There is death in the land and in the family of Elimelech. There’s a famine of bread and men. Notice that after getting married, they dwelled in the land for 10 years before the two sons died. This means that there was barrenness in the family. Not only is Naomi “barren” through the death of her husband, her sons do not raise up any children, and then Naomi becomes barren through the death of her sons (1:11). This reminds us of Samuel’s mother, another barren woman, who lived in this same general era. All forms of barrenness are related. And this is part of understanding the exhaustive nature of the covenant. The covenant extends to all of life. God wants all of us, and this is ultimately so that he might bless all of it. There is no compartmentalizing of sin, and this also relates to the broader body of Christ. When one member suffers, we all suffer. Remember Achan, but also remember Jesus.
Naomi hears that Yahweh has “visited” his people. This word is not a throwaway. The first time this word shows up in the Old Testament is in Gen. 21:1 where God visits barren Sarah and blesses her with conception. The word is used several times during the story of Joseph to describe Joseph being placed in places of authority, being raised up from humiliation, being blessed. Later, when Joseph is dying, he tells his brothers that God will “visit” Israel and bring them up out of the land of Egypt (Gen. 50:24-25). And it is this same word that describes Yahweh’s activity toward Israel as he comes to deliver Israel out of bondage in Israel (Ex. 3:16, 4:31). Another use of this word is to count/list/enumerate (e.g. Num. 1-4).
Naomi urges her daughter in-laws to return to their mothers’ houses in order that Yahweh might give them “rest” in the house of a husband (1:9). This is the same word used to describe the camps of Israel on their way to the land of Canaan (Num. 10:33), and later the rest that Israel enjoy in the land (1 Kgs. 8:56 cf. Ps. 23:2, 95:11). When Solomon describes the rest, he particularly associates it with Yahweh keeping his “good promise” to Moses. In Psalm 132, it is particularly associated with God’s resting place in the Temple with the ark (Ps. 132:8, 14). Isaiah prophesies of Christ and says that his “resting place” shall be glorious (Is. 11:10). Ruth follows Naomi to find this resting place.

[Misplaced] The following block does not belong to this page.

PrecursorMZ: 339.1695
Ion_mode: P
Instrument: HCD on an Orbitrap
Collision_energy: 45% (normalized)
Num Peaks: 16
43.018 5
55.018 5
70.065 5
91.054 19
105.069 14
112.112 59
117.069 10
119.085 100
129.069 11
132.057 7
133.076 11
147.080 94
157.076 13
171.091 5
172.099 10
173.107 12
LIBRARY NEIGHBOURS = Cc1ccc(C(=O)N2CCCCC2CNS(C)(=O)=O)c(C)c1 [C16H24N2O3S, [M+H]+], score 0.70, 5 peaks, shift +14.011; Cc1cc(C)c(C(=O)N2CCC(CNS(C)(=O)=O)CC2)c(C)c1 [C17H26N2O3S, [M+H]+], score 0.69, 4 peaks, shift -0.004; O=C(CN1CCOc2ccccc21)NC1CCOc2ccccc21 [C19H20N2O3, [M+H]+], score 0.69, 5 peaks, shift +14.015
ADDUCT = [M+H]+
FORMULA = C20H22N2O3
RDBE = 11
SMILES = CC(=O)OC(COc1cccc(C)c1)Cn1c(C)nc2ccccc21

Conclusions & Applications
What are you running away from? All the appearances are that Elimelech was running away from challenges and difficulties he should have stayed to face. If it’s hard now, running is only going to make it worse.
Husbands are called to give their wives rest. They are called to create a Promised Land rest for their wives. Their homes must be places of Sabbath rest.
Finally, remember how God visits his people. He feeds them; he gives them life. He bestows mercy. In the midst of their failure, in the midst of their famine, in the midst of their barrenness, he visits them and gives them bread.
In the Name of the Father, Son, and Holy Spirit, Amen!
Closing Prayer: Gracious Father, we thank you that you have visited us, that you have forgiven us and delivered us, and that you feed us and give us life. Give us strength to follow you. Through Jesus our Lord, who taught us to pray, singing…